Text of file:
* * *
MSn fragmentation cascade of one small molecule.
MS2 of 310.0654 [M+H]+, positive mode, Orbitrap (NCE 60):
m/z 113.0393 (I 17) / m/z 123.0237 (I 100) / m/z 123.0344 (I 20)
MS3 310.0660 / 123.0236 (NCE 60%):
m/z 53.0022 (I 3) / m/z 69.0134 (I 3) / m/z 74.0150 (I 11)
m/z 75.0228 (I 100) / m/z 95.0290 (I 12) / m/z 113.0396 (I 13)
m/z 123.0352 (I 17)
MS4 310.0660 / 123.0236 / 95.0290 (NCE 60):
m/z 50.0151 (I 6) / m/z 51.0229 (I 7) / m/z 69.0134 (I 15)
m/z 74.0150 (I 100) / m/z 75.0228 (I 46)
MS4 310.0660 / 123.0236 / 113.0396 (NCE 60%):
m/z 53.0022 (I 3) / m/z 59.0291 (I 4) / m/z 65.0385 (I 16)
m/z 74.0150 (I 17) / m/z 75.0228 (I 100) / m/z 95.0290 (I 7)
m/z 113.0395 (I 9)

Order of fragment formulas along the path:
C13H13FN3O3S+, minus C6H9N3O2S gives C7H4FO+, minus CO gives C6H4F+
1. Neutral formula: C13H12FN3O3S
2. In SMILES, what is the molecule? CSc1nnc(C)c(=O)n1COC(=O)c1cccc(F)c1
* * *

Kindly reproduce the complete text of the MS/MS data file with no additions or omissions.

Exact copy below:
MSn fragmentation cascade of one small molecule.
MS2 of 310.0654 [M+H]+, positive mode, Orbitrap (NCE 60):
m/z 113.0393 (I 17) / m/z 123.0237 (I 100) / m/z 123.0344 (I 20)
MS3 310.0660 / 123.0236 (NCE 60%):
m/z 53.0022 (I 3) / m/z 69.0134 (I 3) / m/z 74.0150 (I 11)
m/z 75.0228 (I 100) / m/z 95.0290 (I 12) / m/z 113.0396 (I 13)
m/z 123.0352 (I 17)
MS4 310.0660 / 123.0236 / 95.0290 (NCE 60):
m/z 50.0151 (I 6) / m/z 51.0229 (I 7) / m/z 69.0134 (I 15)
m/z 74.0150 (I 100) / m/z 75.0228 (I 46)
MS4 310.0660 / 123.0236 / 113.0396 (NCE 60%):
m/z 53.0022 (I 3) / m/z 59.0291 (I 4) / m/z 65.0385 (I 16)
m/z 74.0150 (I 17) / m/z 75.0228 (I 100) / m/z 95.0290 (I 7)
m/z 113.0395 (I 9)

Order of fragment formulas along the path:
C13H13FN3O3S+, minus C6H9N3O2S gives C7H4FO+, minus CO gives C6H4F+
1. Neutral formula: C13H12FN3O3S
2. In SMILES, what is the molecule? CSc1nnc(C)c(=O)n1COC(=O)c1cccc(F)c1